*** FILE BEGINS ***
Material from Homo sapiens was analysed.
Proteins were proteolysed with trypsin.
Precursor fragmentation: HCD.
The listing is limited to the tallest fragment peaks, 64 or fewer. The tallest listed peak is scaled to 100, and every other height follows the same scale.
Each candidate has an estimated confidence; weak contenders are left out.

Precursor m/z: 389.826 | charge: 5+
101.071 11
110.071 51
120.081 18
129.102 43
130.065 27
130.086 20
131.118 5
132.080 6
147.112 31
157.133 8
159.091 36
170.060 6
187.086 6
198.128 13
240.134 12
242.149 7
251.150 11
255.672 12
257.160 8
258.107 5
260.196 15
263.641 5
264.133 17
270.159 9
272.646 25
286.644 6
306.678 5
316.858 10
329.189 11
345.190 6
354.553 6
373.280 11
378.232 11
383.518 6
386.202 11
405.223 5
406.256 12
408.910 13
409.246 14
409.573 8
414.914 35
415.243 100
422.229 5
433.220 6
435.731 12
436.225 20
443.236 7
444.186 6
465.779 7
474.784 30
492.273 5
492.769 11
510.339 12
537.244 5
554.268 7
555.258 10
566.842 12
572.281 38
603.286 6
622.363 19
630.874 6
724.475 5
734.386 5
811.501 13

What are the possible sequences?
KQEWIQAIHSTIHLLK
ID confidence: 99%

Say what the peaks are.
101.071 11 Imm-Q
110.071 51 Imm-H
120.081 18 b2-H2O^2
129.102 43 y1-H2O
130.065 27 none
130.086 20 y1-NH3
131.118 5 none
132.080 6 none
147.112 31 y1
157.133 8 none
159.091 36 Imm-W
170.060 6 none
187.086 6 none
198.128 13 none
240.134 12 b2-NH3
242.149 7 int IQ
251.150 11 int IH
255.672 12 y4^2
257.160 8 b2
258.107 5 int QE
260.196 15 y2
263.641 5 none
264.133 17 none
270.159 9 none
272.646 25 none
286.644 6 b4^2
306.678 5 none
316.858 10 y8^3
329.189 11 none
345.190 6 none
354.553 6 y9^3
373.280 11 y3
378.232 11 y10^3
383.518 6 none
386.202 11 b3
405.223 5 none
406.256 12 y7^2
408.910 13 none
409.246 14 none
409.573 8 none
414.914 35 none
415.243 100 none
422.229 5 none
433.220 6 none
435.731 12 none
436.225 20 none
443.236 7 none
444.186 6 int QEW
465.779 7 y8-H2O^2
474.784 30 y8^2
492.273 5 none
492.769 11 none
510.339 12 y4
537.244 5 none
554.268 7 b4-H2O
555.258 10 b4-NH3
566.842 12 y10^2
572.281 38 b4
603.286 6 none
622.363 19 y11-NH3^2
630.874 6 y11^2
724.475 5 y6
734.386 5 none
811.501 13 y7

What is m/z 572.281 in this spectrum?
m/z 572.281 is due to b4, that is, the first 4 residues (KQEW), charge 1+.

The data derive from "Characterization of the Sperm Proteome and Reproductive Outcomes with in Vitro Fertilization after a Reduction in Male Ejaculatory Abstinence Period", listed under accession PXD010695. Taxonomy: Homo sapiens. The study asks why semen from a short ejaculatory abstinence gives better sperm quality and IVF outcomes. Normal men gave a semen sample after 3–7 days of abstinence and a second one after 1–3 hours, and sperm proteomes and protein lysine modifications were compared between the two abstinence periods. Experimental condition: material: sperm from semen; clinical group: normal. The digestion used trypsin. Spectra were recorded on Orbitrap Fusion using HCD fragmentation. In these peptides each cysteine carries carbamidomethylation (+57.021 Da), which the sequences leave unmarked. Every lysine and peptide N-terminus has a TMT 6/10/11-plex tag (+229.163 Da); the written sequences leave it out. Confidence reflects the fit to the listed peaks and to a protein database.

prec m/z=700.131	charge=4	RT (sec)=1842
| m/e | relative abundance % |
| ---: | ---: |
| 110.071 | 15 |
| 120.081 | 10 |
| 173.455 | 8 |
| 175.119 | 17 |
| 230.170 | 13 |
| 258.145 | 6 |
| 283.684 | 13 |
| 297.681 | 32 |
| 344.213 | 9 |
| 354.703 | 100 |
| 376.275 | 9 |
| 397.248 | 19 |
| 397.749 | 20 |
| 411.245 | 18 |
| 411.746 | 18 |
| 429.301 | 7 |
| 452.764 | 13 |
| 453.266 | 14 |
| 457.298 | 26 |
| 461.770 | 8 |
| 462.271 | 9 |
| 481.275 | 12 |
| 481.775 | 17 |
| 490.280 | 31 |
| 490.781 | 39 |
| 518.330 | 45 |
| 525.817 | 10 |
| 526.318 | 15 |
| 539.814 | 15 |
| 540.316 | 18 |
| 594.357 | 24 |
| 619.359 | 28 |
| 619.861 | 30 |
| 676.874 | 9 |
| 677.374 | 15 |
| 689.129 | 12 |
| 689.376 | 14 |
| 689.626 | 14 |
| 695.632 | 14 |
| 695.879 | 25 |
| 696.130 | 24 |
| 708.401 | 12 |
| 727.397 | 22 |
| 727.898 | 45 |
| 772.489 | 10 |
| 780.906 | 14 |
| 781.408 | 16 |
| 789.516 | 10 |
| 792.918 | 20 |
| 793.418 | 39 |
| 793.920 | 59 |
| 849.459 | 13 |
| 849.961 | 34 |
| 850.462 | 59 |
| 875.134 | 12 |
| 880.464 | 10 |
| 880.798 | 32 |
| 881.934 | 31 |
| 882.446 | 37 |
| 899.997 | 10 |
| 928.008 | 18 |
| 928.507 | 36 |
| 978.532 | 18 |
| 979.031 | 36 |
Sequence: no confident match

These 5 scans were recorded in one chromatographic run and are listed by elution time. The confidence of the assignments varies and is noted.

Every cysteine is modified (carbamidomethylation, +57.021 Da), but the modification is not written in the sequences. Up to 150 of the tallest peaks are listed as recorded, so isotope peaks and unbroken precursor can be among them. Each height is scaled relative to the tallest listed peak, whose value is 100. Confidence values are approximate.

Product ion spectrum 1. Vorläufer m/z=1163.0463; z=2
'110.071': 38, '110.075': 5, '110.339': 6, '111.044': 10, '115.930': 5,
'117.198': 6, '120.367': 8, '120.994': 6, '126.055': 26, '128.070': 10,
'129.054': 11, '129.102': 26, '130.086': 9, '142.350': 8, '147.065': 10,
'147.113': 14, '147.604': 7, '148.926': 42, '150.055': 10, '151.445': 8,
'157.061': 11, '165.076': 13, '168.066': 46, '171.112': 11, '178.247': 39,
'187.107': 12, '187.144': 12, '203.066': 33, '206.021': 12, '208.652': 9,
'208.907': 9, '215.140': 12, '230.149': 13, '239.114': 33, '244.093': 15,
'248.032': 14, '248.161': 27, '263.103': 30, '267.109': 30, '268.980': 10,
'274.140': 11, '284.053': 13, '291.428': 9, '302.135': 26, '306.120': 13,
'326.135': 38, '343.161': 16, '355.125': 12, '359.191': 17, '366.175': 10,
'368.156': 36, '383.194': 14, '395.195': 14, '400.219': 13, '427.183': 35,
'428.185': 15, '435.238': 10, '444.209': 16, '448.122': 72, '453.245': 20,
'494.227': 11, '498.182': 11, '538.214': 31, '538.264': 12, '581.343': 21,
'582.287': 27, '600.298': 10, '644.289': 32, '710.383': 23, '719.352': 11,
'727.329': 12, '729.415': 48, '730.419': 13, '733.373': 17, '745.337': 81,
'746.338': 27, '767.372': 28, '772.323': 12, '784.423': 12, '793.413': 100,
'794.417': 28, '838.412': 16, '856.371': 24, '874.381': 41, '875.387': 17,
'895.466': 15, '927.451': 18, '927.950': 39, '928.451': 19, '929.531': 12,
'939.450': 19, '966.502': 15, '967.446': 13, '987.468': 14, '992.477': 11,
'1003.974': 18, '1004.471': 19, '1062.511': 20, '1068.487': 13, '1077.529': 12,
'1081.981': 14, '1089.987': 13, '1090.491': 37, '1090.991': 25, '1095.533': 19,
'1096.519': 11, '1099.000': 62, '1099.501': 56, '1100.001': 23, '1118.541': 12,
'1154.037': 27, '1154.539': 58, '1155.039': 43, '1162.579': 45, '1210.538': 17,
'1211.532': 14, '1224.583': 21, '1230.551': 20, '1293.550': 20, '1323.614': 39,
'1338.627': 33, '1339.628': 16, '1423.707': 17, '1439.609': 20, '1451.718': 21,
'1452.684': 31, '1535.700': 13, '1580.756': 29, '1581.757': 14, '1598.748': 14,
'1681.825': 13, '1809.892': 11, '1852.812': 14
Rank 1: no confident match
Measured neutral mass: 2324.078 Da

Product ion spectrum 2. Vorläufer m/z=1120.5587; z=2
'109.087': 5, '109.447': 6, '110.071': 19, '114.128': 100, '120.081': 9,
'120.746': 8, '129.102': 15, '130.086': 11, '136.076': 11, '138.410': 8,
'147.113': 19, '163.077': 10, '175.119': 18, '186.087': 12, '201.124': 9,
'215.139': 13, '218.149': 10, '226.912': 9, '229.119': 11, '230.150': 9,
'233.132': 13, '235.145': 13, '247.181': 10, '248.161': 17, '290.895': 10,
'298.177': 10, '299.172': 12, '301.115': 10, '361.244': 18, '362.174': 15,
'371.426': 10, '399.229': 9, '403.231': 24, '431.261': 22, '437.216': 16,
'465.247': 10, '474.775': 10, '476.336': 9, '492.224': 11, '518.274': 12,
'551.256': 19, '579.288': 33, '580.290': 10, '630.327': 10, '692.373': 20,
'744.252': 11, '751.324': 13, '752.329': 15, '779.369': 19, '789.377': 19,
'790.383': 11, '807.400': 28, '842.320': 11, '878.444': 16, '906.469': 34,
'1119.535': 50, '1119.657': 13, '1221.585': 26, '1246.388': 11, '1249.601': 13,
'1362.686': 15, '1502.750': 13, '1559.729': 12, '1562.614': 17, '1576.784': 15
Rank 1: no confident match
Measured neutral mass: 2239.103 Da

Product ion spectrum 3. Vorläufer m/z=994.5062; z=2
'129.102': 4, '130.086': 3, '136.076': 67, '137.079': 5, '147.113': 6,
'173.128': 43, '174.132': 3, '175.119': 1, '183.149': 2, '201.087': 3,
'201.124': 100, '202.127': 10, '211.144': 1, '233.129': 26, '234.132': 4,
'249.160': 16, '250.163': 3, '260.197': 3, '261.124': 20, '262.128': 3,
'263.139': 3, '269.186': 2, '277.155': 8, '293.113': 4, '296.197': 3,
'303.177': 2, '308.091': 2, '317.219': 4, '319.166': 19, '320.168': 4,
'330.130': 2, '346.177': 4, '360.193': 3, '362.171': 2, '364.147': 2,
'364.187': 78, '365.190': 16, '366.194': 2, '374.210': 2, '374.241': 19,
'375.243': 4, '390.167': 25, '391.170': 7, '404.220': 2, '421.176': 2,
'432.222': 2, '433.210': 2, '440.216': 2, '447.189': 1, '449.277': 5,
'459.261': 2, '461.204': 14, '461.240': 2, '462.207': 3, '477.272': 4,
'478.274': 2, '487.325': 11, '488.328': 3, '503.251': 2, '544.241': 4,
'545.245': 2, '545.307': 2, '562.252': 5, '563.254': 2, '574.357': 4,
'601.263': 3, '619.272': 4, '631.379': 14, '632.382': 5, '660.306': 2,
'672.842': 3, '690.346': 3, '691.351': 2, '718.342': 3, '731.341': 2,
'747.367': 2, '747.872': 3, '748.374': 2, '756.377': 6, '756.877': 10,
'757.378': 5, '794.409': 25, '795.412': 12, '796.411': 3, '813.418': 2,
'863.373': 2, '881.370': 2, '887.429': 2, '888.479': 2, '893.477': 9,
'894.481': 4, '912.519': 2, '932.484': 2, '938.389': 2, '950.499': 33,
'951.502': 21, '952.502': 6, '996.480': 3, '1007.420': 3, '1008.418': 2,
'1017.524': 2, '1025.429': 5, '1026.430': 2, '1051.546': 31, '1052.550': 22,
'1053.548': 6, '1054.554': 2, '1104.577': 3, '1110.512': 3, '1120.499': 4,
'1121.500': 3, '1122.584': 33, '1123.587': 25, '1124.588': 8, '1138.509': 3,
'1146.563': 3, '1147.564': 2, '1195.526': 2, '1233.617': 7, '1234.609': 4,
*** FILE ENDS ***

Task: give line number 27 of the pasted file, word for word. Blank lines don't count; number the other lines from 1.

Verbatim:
260.196 15